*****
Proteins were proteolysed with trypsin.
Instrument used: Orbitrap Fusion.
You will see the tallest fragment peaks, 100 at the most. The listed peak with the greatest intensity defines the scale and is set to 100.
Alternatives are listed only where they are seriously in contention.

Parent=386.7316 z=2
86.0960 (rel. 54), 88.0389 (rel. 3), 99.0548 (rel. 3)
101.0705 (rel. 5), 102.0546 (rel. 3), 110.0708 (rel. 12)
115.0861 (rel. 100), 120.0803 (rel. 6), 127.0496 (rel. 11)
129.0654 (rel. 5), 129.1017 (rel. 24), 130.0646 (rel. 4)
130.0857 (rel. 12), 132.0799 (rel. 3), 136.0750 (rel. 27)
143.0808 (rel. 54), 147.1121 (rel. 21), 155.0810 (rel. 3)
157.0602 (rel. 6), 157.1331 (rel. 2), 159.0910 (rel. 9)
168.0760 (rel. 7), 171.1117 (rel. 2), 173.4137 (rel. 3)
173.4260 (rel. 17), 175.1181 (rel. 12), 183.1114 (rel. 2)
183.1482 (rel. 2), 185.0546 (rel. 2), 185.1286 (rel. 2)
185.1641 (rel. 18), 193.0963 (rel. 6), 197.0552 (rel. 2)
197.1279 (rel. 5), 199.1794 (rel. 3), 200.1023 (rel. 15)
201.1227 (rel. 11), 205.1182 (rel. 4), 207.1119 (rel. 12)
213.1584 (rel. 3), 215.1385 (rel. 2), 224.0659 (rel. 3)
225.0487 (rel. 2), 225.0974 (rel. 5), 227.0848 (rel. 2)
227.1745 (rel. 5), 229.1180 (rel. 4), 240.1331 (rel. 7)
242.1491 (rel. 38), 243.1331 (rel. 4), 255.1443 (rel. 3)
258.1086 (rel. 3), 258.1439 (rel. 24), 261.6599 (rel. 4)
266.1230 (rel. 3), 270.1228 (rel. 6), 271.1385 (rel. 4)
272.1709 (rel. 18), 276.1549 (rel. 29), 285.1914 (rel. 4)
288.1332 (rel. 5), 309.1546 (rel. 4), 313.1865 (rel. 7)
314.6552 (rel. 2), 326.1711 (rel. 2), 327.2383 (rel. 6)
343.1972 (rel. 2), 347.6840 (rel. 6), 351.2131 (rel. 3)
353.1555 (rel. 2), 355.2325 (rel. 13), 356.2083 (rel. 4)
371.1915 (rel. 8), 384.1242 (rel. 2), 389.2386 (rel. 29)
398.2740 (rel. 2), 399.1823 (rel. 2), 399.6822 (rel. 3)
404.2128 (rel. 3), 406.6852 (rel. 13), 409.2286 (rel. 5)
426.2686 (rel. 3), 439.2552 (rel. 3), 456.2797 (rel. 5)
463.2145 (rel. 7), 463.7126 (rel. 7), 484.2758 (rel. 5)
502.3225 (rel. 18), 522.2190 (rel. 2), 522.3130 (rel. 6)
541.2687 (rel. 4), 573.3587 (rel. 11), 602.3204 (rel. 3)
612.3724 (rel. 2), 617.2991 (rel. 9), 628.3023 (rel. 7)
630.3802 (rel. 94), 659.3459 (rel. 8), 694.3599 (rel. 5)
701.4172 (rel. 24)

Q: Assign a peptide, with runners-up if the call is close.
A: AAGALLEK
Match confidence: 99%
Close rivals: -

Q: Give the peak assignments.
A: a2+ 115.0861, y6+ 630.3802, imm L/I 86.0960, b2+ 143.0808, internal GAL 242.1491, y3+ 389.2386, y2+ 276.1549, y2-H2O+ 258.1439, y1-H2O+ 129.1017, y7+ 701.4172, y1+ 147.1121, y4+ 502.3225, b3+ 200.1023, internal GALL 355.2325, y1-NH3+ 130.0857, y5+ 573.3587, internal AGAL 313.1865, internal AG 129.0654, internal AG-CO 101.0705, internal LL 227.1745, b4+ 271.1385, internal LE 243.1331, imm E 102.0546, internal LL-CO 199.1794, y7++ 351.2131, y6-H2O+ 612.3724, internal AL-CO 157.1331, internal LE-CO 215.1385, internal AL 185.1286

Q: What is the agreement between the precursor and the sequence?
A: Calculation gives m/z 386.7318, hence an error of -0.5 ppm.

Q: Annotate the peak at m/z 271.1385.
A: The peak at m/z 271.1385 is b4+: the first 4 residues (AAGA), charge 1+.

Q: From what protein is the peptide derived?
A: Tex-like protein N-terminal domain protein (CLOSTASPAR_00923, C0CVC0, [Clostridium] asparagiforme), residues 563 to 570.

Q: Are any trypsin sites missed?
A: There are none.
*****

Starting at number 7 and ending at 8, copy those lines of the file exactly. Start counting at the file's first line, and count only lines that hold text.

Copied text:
101.0705 (rel. 5), 102.0546 (rel. 3), 110.0708 (rel. 12)
115.0861 (rel. 100), 120.0803 (rel. 6), 127.0496 (rel. 11)